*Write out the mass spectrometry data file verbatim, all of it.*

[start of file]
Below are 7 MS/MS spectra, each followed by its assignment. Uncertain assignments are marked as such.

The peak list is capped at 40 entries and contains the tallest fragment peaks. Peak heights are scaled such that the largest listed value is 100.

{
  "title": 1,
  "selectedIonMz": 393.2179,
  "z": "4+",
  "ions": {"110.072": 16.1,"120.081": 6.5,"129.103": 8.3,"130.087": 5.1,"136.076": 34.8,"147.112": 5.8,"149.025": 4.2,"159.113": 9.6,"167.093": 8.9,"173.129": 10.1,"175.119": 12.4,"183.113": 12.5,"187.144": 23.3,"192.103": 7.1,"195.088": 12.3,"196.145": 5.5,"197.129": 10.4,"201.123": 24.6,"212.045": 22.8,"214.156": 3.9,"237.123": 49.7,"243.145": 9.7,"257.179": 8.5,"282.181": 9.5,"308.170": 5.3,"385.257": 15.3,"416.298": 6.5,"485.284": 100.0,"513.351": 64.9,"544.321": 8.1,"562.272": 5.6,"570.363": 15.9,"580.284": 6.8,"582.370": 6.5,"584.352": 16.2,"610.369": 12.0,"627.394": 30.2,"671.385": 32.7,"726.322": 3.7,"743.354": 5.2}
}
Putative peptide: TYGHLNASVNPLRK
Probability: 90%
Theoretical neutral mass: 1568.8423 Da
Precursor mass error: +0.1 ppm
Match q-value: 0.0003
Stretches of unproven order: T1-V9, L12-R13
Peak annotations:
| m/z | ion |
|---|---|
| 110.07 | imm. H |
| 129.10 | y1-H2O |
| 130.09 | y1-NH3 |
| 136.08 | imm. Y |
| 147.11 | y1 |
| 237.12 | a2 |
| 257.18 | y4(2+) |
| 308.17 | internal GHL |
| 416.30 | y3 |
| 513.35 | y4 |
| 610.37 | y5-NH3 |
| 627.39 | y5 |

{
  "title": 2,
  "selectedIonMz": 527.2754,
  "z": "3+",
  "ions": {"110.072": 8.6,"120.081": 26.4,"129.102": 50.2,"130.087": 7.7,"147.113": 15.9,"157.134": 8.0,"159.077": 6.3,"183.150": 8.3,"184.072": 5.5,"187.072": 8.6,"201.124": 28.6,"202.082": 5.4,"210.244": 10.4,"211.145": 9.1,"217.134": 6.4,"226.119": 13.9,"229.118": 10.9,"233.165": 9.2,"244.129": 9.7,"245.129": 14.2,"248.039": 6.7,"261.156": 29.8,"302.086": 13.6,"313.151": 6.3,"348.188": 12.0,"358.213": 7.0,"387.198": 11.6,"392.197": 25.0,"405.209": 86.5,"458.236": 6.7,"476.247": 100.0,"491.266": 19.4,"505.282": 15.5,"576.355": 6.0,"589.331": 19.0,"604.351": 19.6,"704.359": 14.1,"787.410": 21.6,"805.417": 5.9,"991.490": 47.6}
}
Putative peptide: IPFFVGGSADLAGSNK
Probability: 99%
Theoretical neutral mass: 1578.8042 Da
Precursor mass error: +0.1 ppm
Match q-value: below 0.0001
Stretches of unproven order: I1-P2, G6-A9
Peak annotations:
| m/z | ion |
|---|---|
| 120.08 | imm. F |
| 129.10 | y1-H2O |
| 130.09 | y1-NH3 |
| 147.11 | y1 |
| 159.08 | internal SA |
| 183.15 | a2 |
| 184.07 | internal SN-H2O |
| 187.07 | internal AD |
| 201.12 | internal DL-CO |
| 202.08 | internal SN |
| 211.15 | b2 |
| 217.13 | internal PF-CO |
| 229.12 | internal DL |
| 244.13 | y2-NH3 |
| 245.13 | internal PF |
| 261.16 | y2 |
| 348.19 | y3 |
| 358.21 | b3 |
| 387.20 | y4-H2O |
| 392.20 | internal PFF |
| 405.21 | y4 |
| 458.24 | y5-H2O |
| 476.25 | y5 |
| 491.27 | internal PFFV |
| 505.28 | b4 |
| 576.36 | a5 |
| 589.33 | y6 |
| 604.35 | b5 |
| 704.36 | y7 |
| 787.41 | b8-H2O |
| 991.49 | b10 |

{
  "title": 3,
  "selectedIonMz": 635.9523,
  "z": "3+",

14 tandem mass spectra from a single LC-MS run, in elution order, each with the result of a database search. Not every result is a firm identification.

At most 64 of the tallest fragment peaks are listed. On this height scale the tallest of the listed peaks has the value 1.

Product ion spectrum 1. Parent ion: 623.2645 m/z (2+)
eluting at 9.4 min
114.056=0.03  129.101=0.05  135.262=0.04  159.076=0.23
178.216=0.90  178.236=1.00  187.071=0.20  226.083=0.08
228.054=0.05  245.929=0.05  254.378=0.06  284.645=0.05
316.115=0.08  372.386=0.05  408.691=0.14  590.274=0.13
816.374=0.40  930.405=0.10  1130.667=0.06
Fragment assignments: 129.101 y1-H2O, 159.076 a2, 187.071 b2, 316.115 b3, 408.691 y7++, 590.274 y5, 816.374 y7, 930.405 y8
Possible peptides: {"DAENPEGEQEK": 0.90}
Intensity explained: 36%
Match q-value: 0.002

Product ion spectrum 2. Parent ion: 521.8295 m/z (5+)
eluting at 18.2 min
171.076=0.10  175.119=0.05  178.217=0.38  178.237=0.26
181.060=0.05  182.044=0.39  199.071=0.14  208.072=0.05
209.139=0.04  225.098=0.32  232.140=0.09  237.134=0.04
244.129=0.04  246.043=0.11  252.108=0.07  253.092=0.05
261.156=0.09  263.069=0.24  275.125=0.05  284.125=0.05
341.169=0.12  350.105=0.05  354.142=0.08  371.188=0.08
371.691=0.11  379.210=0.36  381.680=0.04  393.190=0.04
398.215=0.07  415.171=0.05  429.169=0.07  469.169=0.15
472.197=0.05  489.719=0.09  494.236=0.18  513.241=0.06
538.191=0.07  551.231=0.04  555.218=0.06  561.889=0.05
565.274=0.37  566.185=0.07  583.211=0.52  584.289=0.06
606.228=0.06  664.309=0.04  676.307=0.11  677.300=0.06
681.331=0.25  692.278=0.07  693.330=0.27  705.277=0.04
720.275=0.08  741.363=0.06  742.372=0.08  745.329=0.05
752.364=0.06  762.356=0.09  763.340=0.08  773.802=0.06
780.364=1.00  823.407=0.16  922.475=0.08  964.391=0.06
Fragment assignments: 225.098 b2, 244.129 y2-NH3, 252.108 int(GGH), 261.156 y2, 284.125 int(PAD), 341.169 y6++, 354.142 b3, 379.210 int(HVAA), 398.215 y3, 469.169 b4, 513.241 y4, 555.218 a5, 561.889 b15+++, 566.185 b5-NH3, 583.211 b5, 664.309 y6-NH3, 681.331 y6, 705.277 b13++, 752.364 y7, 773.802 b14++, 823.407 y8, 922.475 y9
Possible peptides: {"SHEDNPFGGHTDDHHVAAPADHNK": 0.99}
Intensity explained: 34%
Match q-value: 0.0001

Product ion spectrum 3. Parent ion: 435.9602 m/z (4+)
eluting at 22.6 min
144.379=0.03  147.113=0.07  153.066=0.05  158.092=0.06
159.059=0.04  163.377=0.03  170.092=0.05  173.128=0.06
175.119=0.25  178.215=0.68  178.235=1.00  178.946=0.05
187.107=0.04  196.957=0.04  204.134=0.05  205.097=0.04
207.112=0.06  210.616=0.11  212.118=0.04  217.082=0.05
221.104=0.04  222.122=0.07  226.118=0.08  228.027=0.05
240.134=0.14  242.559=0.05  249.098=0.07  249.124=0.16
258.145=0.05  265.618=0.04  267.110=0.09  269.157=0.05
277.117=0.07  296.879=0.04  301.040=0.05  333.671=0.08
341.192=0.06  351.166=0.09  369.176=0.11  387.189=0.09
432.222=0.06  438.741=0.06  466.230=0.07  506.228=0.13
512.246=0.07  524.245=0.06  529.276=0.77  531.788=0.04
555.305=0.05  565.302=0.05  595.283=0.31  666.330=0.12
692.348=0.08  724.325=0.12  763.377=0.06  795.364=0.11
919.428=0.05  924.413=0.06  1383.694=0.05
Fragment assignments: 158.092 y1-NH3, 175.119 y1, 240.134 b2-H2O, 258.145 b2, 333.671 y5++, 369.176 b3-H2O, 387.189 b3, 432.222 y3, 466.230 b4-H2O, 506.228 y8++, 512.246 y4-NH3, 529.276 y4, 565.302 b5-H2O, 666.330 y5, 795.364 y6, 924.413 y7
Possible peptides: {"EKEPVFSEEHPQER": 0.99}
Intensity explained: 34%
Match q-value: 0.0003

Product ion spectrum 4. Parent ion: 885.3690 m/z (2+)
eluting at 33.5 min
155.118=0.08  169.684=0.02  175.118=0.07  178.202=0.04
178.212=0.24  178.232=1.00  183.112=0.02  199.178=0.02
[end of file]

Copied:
Below are 7 MS/MS spectra, each followed by its assignment. Uncertain assignments are marked as such.

The peak list is capped at 40 entries and contains the tallest fragment peaks. Peak heights are scaled such that the largest listed value is 100.

{
  "title": 1,
  "selectedIonMz": 393.2179,
  "z": "4+",
  "ions": {"110.072": 16.1,"120.081": 6.5,"129.103": 8.3,"130.087": 5.1,"136.076": 34.8,"147.112": 5.8,"149.025": 4.2,"159.113": 9.6,"167.093": 8.9,"173.129": 10.1,"175.119": 12.4,"183.113": 12.5,"187.144": 23.3,"192.103": 7.1,"195.088": 12.3,"196.145": 5.5,"197.129": 10.4,"201.123": 24.6,"212.045": 22.8,"214.156": 3.9,"237.123": 49.7,"243.145": 9.7,"257.179": 8.5,"282.181": 9.5,"308.170": 5.3,"385.257": 15.3,"416.298": 6.5,"485.284": 100.0,"513.351": 64.9,"544.321": 8.1,"562.272": 5.6,"570.363": 15.9,"580.284": 6.8,"582.370": 6.5,"584.352": 16.2,"610.369": 12.0,"627.394": 30.2,"671.385": 32.7,"726.322": 3.7,"743.354": 5.2}
}
Putative peptide: TYGHLNASVNPLRK
Probability: 90%
Theoretical neutral mass: 1568.8423 Da
Precursor mass error: +0.1 ppm
Match q-value: 0.0003
Stretches of unproven order: T1-V9, L12-R13
Peak annotations:
| m/z | ion |
|---|---|
| 110.07 | imm. H |
| 129.10 | y1-H2O |
| 130.09 | y1-NH3 |
| 136.08 | imm. Y |
| 147.11 | y1 |
| 237.12 | a2 |
| 257.18 | y4(2+) |
| 308.17 | internal GHL |
| 416.30 | y3 |
| 513.35 | y4 |
| 610.37 | y5-NH3 |
| 627.39 | y5 |

{
  "title": 2,
  "selectedIonMz": 527.2754,
  "z": "3+",
  "ions": {"110.072": 8.6,"120.081": 26.4,"129.102": 50.2,"130.087": 7.7,"147.113": 15.9,"157.134": 8.0,"159.077": 6.3,"183.150": 8.3,"184.072": 5.5,"187.072": 8.6,"201.124": 28.6,"202.082": 5.4,"210.244": 10.4,"211.145": 9.1,"217.134": 6.4,"226.119": 13.9,"229.118": 10.9,"233.165": 9.2,"244.129": 9.7,"245.129": 14.2,"248.039": 6.7,"261.156": 29.8,"302.086": 13.6,"313.151": 6.3,"348.188": 12.0,"358.213": 7.0,"387.198": 11.6,"392.197": 25.0,"405.209": 86.5,"458.236": 6.7,"476.247": 100.0,"491.266": 19.4,"505.282": 15.5,"576.355": 6.0,"589.331": 19.0,"604.351": 19.6,"704.359": 14.1,"787.410": 21.6,"805.417": 5.9,"991.490": 47.6}
}
Putative peptide: IPFFVGGSADLAGSNK
Probability: 99%
Theoretical neutral mass: 1578.8042 Da
Precursor mass error: +0.1 ppm
Match q-value: below 0.0001
Stretches of unproven order: I1-P2, G6-A9
Peak annotations:
| m/z | ion |
|---|---|
| 120.08 | imm. F |
| 129.10 | y1-H2O |
| 130.09 | y1-NH3 |
| 147.11 | y1 |
| 159.08 | internal SA |
| 183.15 | a2 |
| 184.07 | internal SN-H2O |
| 187.07 | internal AD |
| 201.12 | internal DL-CO |
| 202.08 | internal SN |
| 211.15 | b2 |
| 217.13 | internal PF-CO |
| 229.12 | internal DL |
| 244.13 | y2-NH3 |
| 245.13 | internal PF |
| 261.16 | y2 |
| 348.19 | y3 |
| 358.21 | b3 |
| 387.20 | y4-H2O |
| 392.20 | internal PFF |
| 405.21 | y4 |
| 458.24 | y5-H2O |
| 476.25 | y5 |
| 491.27 | internal PFFV |
| 505.28 | b4 |
| 576.36 | a5 |
| 589.33 | y6 |
| 604.35 | b5 |
| 704.36 | y7 |
| 787.41 | b8-H2O |
| 991.49 | b10 |

{
  "title": 3,
  "selectedIonMz": 635.9523,
  "z": "3+",

14 tandem mass spectra from a single LC-MS run, in elution order, each with the result of a database search. Not every result is a firm identification.

At most 64 of the tallest fragment peaks are listed. On this height scale the tallest of the listed peaks has the value 1.

Product ion spectrum 1. Parent ion: 623.2645 m/z (2+)
eluting at 9.4 min
114.056=0.03  129.101=0.05  135.262=0.04  159.076=0.23
178.216=0.90  178.236=1.00  187.071=0.20  226.083=0.08
228.054=0.05  245.929=0.05  254.378=0.06  284.645=0.05
316.115=0.08  372.386=0.05  408.691=0.14  590.274=0.13
816.374=0.40  930.405=0.10  1130.667=0.06
Fragment assignments: 129.101 y1-H2O, 159.076 a2, 187.071 b2, 316.115 b3, 408.691 y7++, 590.274 y5, 816.374 y7, 930.405 y8
Possible peptides: {"DAENPEGEQEK": 0.90}
Intensity explained: 36%
Match q-value: 0.002

Product ion spectrum 2. Parent ion: 521.8295 m/z (5+)
eluting at 18.2 min
171.076=0.10  175.119=0.05  178.217=0.38  178.237=0.26
181.060=0.05  182.044=0.39  199.071=0.14  208.072=0.05
209.139=0.04  225.098=0.32  232.140=0.09  237.134=0.04
244.129=0.04  246.043=0.11  252.108=0.07  253.092=0.05
261.156=0.09  263.069=0.24  275.125=0.05  284.125=0.05
341.169=0.12  350.105=0.05  354.142=0.08  371.188=0.08
371.691=0.11  379.210=0.36  381.680=0.04  393.190=0.04
398.215=0.07  415.171=0.05  429.169=0.07  469.169=0.15
472.197=0.05  489.719=0.09  494.236=0.18  513.241=0.06
538.191=0.07  551.231=0.04  555.218=0.06  561.889=0.05
565.274=0.37  566.185=0.07  583.211=0.52  584.289=0.06
606.228=0.06  664.309=0.04  676.307=0.11  677.300=0.06
681.331=0.25  692.278=0.07  693.330=0.27  705.277=0.04
720.275=0.08  741.363=0.06  742.372=0.08  745.329=0.05
752.364=0.06  762.356=0.09  763.340=0.08  773.802=0.06
780.364=1.00  823.407=0.16  922.475=0.08  964.391=0.06
Fragment assignments: 225.098 b2, 244.129 y2-NH3, 252.108 int(GGH), 261.156 y2, 284.125 int(PAD), 341.169 y6++, 354.142 b3, 379.210 int(HVAA), 398.215 y3, 469.169 b4, 513.241 y4, 555.218 a5, 561.889 b15+++, 566.185 b5-NH3, 583.211 b5, 664.309 y6-NH3, 681.331 y6, 705.277 b13++, 752.364 y7, 773.802 b14++, 823.407 y8, 922.475 y9
Possible peptides: {"SHEDNPFGGHTDDHHVAAPADHNK": 0.99}
Intensity explained: 34%
Match q-value: 0.0001

Product ion spectrum 3. Parent ion: 435.9602 m/z (4+)
eluting at 22.6 min
144.379=0.03  147.113=0.07  153.066=0.05  158.092=0.06
159.059=0.04  163.377=0.03  170.092=0.05  173.128=0.06
175.119=0.25  178.215=0.68  178.235=1.00  178.946=0.05
187.107=0.04  196.957=0.04  204.134=0.05  205.097=0.04
207.112=0.06  210.616=0.11  212.118=0.04  217.082=0.05
221.104=0.04  222.122=0.07  226.118=0.08  228.027=0.05
240.134=0.14  242.559=0.05  249.098=0.07  249.124=0.16
258.145=0.05  265.618=0.04  267.110=0.09  269.157=0.05
277.117=0.07  296.879=0.04  301.040=0.05  333.671=0.08
341.192=0.06  351.166=0.09  369.176=0.11  387.189=0.09
432.222=0.06  438.741=0.06  466.230=0.07  506.228=0.13
512.246=0.07  524.245=0.06  529.276=0.77  531.788=0.04
555.305=0.05  565.302=0.05  595.283=0.31  666.330=0.12
692.348=0.08  724.325=0.12  763.377=0.06  795.364=0.11
919.428=0.05  924.413=0.06  1383.694=0.05
Fragment assignments: 158.092 y1-NH3, 175.119 y1, 240.134 b2-H2O, 258.145 b2, 333.671 y5++, 369.176 b3-H2O, 387.189 b3, 432.222 y3, 466.230 b4-H2O, 506.228 y8++, 512.246 y4-NH3, 529.276 y4, 565.302 b5-H2O, 666.330 y5, 795.364 y6, 924.413 y7
Possible peptides: {"EKEPVFSEEHPQER": 0.99}
Intensity explained: 34%
Match q-value: 0.0003

Product ion spectrum 4. Parent ion: 885.3690 m/z (2+)
eluting at 33.5 min
155.118=0.08  169.684=0.02  175.118=0.07  178.202=0.04
178.212=0.24  178.232=1.00  183.112=0.02  199.178=0.02